The 2014 world cup in Brazil has been a record-breaking tournament, and Germany’s stunning semi-final demolition of Brazil emphatically continued this trend.
Not only was it Brazil’s biggest defeat in their World Cup finals history and the first time a team have scored seven goals in a World Cup semi-final, but it also broke records off the pitch on social media site Twitter.
The match became the most talked about sports game ever with 35.6 million tweets as well as reaching a record-breaking peak of 580,166 tweets per minute (TPM).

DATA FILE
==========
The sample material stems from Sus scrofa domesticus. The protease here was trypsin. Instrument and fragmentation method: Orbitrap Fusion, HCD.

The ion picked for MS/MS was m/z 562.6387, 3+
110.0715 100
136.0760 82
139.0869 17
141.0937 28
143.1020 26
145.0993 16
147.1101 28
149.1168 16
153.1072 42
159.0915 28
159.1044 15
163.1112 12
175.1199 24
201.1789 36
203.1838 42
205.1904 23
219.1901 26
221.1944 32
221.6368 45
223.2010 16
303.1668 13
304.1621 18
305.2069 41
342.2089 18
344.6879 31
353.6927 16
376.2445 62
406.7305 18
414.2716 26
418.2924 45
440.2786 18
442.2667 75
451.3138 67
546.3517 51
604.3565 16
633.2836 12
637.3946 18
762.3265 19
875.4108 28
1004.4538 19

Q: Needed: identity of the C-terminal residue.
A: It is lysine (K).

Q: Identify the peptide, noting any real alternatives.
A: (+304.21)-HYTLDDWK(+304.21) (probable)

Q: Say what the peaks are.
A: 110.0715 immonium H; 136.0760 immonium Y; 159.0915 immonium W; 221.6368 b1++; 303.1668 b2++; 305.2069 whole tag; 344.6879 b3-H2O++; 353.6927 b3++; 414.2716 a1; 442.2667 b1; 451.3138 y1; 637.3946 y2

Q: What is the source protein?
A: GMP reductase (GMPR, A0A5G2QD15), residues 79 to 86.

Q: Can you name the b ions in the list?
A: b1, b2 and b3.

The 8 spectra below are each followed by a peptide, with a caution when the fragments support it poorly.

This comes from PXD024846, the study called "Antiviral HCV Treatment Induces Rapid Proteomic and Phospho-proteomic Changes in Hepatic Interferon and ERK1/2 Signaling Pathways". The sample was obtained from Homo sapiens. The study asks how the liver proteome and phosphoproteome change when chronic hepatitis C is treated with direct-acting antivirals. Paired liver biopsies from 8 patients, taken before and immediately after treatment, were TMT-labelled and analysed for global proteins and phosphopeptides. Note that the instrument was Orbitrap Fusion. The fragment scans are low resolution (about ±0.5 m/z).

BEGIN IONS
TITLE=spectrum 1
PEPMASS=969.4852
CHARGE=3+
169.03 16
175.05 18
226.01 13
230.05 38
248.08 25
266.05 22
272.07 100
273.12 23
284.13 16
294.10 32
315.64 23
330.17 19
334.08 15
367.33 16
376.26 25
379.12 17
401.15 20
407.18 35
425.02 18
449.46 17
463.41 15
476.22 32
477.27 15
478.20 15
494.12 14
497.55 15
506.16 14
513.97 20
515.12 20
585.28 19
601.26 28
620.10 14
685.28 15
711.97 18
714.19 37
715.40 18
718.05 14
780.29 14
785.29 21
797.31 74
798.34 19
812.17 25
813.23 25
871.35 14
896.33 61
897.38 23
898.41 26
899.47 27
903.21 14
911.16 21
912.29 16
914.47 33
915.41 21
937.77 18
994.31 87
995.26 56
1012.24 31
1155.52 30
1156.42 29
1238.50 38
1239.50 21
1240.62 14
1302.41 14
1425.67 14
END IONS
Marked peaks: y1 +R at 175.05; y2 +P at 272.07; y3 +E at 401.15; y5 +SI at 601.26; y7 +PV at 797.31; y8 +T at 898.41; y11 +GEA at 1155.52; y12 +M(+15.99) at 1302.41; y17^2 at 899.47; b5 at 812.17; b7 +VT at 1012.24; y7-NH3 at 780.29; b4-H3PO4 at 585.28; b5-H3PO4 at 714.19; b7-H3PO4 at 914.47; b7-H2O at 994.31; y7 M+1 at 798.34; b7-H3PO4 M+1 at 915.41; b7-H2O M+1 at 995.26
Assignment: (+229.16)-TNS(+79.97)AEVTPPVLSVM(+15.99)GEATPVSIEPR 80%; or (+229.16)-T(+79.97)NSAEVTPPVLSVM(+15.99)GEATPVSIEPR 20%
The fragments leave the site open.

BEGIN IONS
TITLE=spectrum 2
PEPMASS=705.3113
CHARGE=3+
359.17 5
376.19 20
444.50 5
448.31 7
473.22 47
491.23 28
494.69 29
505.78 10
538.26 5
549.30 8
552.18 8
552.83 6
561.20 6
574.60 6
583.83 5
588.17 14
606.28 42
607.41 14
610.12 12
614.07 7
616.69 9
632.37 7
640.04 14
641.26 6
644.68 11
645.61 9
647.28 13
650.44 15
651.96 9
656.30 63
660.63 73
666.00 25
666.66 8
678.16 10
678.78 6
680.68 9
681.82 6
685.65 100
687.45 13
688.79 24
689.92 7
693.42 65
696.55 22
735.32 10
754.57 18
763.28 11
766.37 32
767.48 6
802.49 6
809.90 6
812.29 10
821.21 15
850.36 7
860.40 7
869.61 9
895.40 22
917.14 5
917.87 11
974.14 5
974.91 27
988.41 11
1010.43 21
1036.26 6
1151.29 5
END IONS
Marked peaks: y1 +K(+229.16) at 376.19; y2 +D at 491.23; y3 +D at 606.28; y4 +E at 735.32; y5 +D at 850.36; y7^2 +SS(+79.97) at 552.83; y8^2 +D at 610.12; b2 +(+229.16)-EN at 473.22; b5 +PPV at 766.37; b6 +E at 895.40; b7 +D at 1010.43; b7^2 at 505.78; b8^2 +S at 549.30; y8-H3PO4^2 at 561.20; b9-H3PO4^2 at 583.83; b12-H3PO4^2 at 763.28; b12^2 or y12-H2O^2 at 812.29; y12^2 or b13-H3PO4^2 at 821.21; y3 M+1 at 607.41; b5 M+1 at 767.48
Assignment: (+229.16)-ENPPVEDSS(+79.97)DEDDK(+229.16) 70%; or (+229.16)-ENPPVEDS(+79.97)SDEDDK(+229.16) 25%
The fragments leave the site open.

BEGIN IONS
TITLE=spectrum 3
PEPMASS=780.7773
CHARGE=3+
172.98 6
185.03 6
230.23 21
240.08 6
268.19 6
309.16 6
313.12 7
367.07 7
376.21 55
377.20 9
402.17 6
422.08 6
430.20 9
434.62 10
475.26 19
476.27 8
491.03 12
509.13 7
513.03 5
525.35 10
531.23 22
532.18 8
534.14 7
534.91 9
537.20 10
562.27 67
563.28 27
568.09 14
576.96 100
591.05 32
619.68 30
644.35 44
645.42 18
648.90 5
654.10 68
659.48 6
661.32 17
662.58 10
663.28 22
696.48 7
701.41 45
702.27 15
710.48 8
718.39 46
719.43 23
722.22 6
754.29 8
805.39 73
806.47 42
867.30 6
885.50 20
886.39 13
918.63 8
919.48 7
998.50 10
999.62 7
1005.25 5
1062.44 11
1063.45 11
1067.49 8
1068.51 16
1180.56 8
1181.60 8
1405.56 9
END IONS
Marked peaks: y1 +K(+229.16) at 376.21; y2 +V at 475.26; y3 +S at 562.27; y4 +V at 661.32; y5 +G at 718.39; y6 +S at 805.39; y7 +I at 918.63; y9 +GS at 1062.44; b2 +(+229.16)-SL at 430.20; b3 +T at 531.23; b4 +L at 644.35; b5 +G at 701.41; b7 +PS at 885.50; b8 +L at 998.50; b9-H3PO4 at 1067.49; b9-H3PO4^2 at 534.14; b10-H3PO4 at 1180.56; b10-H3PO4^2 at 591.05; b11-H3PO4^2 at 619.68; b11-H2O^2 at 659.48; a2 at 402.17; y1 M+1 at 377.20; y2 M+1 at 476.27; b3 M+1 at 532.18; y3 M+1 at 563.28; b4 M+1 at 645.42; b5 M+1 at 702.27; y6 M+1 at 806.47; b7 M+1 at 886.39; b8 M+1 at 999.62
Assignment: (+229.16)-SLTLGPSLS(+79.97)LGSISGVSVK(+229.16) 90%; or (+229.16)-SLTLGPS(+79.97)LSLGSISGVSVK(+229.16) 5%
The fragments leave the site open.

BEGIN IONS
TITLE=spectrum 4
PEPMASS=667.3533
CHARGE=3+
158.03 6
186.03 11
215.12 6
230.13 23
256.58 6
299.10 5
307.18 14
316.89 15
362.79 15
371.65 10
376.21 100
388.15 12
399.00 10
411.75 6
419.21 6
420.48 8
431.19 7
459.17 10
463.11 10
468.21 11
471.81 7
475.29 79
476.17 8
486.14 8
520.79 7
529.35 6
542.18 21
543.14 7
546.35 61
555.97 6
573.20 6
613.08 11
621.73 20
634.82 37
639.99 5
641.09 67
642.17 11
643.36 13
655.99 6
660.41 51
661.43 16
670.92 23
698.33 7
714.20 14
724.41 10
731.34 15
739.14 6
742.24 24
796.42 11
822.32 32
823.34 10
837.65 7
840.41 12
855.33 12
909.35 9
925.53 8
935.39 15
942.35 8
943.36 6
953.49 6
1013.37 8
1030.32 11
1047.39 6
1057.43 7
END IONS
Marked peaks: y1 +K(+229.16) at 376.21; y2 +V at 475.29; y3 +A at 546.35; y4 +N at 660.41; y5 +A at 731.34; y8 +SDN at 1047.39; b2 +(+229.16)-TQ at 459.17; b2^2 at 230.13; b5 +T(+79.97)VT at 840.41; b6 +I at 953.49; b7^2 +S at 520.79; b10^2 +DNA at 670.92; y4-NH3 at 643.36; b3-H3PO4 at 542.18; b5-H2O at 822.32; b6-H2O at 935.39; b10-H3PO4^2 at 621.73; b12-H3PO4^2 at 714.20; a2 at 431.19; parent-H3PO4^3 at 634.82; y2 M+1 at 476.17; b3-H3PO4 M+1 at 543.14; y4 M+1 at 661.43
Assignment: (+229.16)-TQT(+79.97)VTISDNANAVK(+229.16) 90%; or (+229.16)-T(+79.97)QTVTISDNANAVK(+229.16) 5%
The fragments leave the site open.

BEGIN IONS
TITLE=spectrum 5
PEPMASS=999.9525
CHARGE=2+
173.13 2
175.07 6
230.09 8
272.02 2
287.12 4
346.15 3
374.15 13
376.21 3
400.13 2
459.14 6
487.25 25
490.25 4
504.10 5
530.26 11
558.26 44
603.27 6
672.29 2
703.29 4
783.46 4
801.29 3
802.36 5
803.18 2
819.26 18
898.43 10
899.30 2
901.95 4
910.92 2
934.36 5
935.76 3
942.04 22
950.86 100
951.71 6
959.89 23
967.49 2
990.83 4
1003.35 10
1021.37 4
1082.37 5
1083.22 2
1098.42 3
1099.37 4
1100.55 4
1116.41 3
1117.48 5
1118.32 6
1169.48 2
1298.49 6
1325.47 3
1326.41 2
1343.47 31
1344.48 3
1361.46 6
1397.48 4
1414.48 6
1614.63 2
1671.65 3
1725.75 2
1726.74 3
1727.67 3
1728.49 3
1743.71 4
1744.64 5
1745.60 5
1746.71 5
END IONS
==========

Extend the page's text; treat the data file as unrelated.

When this peak is compared to those of previous events, the growth that Twitter has experienced in recent years becomes clear.
For example, the peak recorded for Usain Bolt’s gold-medal 200m sprint in 2012, Beyoncé’s 2013 Super Bowl half-time show and Miley Cyrus’ infamous MTV VMA’s performance all seem paltry in comparison, coming in at 80,000, 268,000 and 360,000 TPM respectively.
This is, of course, all part of a battle to become the most popular site for discussing the latest television shows and events, which is currently a two-horse race between Twitter and Facebook, where global events such as the World Cup are used to showcase online and mobile ambitions.
Twitter’s chief media scientist Deb Roy certainly believes they lead the way, “Twitter makes television better. It is in fact a force multiplier that can enhance the impact and possibilities of television.”